Many of the things we used to take for granted–stadiums full of fans, weekly travel schedules, consistent training opportunities–have been disrupted for some or all players, in tennis and other major sports. We consider what we can learn about home-court advantage, the predictability of results, the role of unchanging venues, and even the speed of play, by comparing pre-pandemic numbers with their corresponding figures since sports got back underway. We also wonder about the limitations of these sorts of studies, because there are always confounding variables. The biggest confounder of all: the pandemic itself.

I’ve been writing about these issues occasionally. Click for my posts on the predictability of match results, the effect of an empty stadium on serves, and the pace of play with no fans, no towelkids, and no linespeople.

Thanks for listening!

In housekeeping notes:

  • The TAP book club will reconvene in four weeks or so with our next selection, John Updike’s 1968 novel, Couples. Read along with us, tell us what you think, and suggest topics/questions/comments for our discussion in a future episode.
  • Fans of the TA podcast will also want to check out Dangerous Exponents, Carl’s and my Covid-19 podcast. Later today, we’re releasing a new episode about masks–the science behind wearing them, the ways researchers study their benefits, how they stack up against other public health interventions, and much more.

(Note: this week’s episode is about 51 minutes long; in some browsers the audio player may display a different length. Sorry about that! Also, I refer to this episode as episode 91, because for a numbers guy, I’m pretty bad at counting.)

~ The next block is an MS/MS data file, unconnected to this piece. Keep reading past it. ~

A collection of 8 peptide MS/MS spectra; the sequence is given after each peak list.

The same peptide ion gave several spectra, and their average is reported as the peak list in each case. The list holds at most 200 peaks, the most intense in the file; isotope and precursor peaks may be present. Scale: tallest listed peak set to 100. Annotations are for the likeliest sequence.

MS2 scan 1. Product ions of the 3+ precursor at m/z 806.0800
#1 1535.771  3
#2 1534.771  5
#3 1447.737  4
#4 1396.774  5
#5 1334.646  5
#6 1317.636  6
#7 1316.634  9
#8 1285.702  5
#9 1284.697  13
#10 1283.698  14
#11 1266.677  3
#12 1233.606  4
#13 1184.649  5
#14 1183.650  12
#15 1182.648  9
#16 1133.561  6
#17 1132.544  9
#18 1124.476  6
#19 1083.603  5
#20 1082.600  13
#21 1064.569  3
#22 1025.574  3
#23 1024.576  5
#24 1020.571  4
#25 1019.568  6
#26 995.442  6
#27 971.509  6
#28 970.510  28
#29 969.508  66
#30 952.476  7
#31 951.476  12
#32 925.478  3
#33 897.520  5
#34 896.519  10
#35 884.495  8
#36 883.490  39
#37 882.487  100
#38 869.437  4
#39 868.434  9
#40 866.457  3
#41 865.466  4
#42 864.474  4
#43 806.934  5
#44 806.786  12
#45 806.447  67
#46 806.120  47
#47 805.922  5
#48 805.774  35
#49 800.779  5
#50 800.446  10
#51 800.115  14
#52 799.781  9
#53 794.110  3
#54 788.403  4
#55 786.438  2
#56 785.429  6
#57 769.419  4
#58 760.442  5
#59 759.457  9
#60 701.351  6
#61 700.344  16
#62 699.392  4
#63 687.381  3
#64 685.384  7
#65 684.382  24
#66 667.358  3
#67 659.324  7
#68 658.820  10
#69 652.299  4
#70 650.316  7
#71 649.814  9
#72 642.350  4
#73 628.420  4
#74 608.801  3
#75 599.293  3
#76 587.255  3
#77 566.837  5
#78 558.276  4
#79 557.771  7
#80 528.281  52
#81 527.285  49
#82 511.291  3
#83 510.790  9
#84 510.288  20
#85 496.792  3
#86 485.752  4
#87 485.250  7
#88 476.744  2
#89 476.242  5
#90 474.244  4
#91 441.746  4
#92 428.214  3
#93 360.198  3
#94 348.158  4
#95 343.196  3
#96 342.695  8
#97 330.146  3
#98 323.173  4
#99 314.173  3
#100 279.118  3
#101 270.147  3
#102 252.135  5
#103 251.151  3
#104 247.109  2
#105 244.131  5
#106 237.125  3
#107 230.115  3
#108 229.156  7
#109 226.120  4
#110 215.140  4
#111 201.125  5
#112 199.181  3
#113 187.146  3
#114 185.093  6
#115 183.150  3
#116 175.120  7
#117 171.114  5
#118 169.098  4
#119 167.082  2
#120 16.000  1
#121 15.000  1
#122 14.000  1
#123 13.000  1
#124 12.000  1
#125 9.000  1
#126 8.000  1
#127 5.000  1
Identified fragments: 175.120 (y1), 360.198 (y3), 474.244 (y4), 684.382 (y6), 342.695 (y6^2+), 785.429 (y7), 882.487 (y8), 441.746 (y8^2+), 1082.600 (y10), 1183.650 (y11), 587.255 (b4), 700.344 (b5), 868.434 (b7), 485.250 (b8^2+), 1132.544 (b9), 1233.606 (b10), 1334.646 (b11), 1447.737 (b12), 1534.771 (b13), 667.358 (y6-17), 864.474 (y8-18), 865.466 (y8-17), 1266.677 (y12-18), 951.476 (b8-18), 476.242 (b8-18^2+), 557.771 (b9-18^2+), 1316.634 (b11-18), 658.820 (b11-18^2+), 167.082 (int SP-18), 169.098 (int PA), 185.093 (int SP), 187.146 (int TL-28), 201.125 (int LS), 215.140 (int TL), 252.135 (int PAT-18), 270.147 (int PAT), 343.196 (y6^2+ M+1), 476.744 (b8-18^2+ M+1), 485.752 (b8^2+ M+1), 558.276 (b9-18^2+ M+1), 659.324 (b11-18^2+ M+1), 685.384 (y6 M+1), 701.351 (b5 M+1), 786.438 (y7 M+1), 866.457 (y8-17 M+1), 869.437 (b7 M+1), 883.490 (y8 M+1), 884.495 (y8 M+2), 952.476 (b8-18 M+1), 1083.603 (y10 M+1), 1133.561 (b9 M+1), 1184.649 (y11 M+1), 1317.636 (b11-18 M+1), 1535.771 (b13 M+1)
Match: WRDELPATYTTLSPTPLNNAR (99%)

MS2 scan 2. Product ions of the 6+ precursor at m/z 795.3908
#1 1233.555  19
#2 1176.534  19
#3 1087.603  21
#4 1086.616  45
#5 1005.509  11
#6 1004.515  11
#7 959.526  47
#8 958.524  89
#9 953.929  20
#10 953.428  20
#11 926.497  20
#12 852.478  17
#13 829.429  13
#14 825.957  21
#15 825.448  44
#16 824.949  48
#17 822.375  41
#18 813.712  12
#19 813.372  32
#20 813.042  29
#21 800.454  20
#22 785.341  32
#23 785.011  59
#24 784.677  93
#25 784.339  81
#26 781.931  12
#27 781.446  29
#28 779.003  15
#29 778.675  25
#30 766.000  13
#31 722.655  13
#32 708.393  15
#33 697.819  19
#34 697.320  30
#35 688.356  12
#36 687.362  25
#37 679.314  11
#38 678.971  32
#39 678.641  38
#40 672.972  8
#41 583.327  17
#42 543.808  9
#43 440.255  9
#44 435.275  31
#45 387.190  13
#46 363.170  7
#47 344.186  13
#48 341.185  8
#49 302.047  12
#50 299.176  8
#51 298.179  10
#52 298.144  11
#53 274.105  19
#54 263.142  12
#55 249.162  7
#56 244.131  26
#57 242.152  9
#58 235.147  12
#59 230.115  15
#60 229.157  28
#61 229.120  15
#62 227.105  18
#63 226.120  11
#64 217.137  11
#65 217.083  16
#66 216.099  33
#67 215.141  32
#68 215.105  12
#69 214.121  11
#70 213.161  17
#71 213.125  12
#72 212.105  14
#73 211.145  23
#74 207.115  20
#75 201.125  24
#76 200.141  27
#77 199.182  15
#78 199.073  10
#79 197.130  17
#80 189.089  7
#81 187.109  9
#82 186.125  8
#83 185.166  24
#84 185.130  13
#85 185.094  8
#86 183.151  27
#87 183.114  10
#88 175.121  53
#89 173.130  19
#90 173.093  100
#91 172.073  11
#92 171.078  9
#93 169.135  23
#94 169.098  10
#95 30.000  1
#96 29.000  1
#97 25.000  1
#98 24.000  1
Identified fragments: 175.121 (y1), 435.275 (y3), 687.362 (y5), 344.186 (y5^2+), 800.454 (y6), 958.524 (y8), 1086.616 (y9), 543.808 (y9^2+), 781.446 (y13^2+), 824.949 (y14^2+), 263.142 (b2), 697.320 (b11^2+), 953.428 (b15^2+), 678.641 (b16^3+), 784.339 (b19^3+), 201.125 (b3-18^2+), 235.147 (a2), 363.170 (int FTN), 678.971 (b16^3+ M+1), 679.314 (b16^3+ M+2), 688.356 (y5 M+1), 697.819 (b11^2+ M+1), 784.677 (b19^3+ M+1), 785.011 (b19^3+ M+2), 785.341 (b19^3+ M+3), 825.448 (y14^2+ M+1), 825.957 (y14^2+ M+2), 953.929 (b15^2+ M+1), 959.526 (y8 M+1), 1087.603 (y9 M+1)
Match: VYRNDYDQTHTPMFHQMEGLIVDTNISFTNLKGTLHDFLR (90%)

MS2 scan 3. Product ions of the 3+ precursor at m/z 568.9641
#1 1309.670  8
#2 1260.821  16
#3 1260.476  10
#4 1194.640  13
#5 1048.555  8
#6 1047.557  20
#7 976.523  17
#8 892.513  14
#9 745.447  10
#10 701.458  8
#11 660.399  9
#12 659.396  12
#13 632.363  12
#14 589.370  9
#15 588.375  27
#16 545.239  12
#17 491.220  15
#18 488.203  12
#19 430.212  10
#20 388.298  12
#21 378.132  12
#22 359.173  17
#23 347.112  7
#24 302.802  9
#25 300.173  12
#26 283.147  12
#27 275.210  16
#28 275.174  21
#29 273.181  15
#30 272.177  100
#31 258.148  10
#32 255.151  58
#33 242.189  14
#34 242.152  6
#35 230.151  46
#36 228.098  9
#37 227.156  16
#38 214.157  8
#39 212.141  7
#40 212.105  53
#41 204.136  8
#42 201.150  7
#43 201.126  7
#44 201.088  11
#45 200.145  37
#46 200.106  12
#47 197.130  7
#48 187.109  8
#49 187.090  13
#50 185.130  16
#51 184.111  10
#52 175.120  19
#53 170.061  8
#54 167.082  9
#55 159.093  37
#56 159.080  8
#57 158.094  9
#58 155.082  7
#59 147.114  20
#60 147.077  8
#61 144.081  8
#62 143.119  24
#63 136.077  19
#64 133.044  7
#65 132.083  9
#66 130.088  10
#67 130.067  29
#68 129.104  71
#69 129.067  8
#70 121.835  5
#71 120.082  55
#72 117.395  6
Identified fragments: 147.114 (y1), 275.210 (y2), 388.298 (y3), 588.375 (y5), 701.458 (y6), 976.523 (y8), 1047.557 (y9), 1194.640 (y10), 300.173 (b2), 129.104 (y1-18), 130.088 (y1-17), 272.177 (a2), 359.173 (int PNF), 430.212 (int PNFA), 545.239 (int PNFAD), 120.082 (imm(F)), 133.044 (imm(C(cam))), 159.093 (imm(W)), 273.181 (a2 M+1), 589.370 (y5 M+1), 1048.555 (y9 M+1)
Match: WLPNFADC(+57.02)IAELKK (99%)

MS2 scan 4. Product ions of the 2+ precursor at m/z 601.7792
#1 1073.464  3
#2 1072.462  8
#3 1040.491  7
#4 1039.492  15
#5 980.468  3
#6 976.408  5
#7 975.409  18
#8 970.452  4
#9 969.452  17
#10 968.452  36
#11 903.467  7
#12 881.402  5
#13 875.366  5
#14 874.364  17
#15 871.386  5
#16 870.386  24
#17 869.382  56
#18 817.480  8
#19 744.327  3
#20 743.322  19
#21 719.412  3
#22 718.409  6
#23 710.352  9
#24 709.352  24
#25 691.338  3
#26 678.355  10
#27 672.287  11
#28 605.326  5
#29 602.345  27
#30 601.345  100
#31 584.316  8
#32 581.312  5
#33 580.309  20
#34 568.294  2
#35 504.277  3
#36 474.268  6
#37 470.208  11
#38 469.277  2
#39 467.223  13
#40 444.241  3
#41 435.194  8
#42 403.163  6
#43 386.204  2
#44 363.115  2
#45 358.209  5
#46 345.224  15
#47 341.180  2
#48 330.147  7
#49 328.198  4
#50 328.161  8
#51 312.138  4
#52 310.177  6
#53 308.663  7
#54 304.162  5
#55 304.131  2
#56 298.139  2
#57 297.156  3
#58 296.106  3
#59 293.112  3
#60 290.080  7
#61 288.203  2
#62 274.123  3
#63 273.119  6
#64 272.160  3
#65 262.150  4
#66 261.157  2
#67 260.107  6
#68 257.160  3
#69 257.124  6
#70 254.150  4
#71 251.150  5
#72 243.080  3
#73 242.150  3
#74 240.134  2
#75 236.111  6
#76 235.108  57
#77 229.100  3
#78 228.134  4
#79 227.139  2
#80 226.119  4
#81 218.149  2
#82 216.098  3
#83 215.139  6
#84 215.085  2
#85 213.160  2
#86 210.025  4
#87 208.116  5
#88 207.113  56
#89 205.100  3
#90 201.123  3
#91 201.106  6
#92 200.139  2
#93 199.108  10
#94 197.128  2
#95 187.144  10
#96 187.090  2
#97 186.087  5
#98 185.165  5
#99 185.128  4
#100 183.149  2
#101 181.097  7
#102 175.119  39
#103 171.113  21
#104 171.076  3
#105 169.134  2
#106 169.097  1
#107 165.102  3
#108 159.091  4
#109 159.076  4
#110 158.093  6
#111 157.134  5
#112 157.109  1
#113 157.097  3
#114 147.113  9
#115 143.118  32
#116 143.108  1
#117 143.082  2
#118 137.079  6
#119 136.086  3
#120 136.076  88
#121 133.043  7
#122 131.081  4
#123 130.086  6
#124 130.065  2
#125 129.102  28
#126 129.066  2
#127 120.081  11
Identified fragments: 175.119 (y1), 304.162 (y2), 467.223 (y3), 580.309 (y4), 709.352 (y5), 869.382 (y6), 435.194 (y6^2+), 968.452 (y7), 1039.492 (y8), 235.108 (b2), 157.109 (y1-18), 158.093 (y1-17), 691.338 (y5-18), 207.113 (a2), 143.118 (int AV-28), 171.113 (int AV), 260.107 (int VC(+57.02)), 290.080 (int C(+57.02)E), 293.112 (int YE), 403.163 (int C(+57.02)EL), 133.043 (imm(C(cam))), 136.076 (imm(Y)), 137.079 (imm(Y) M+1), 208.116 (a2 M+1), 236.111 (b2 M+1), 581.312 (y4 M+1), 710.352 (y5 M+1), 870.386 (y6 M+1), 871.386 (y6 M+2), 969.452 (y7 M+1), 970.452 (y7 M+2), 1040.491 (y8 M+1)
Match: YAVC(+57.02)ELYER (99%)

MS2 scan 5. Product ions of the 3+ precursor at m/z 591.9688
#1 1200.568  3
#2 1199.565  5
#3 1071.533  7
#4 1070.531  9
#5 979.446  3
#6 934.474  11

Click to listen, subscribe on iTunes, or use our feed to get updates on your favorite podcast software.

Podcast Episode 91: Book Club: A Handful of Summers by Gordon Forbes

Episode 91 of the Tennis Abstract Podcast, with Carl Bialik, of the Thirty Love podcast, recaps the first installment of our book club, on A Handful of Summers by Gordon Forbes.

Forbes’s book, first published in 1978, is a well-regarded memoir of 1950s and 1960s amateur tennis, and a timely read, as the South African died last month, aged 86. Carl and I talk about what we learned about pre-Open Era tennis, what set Rod Laver apart from his peers, how Forbes stacked up as a player, and whether the lifestyles of amateur and pro players were really so different. We also address the tricky subject of how to read a memoir with very of-the-time attitudes toward women, barely an acknowledgement of apartheid, and a 2017 prologue that has nothing to say about either issue. Despite those reservations, there’s much in the book to appreciate.

The TAP book club will reconvene in about one month with our next pick, John Updike’s 1968 novel, Couples. While the book is about much more than tennis, novelist Benjamin Markovits (a Thirty Love guest) gave it a place on his list of favorite tennis books.

Fans of the TA podcast will also want to check out Dangerous Exponents, the new Covid-19 podcast that Carl and I are doing. Later today, we’re releasing our 10th episode, about the tradeoffs faced by hospitals and policymakers between minimizing deaths and optimizing for other health-related outcomes.

(Note: this week’s episode is about 48 minutes long; in some browsers the audio player may display a different length. Sorry about that!)

Click to listen, subscribe on iTunes, or use our feed to get updates on your favorite podcast software.

Podcast Episode 90: Joshua Robinson on Global Sports (and Tennis) in a Tough Pandemic Year

In Episode 90 of the Tennis Abstract Podcast, Jeff and Carl welcome Joshua Robinson (@joshrobinson23), European sports reporter for the Wall Street Journal and co-author of the book The Club: How the English Premier League Became the Wildest, Richest, Most Disruptive Force in Sports. Josh first joined me for an episode about 17 years ago, back in December 2019, and it’s great to get another round of his insights. If you haven’t read his book, I highly recommend it, even if you’re not a soccer fan.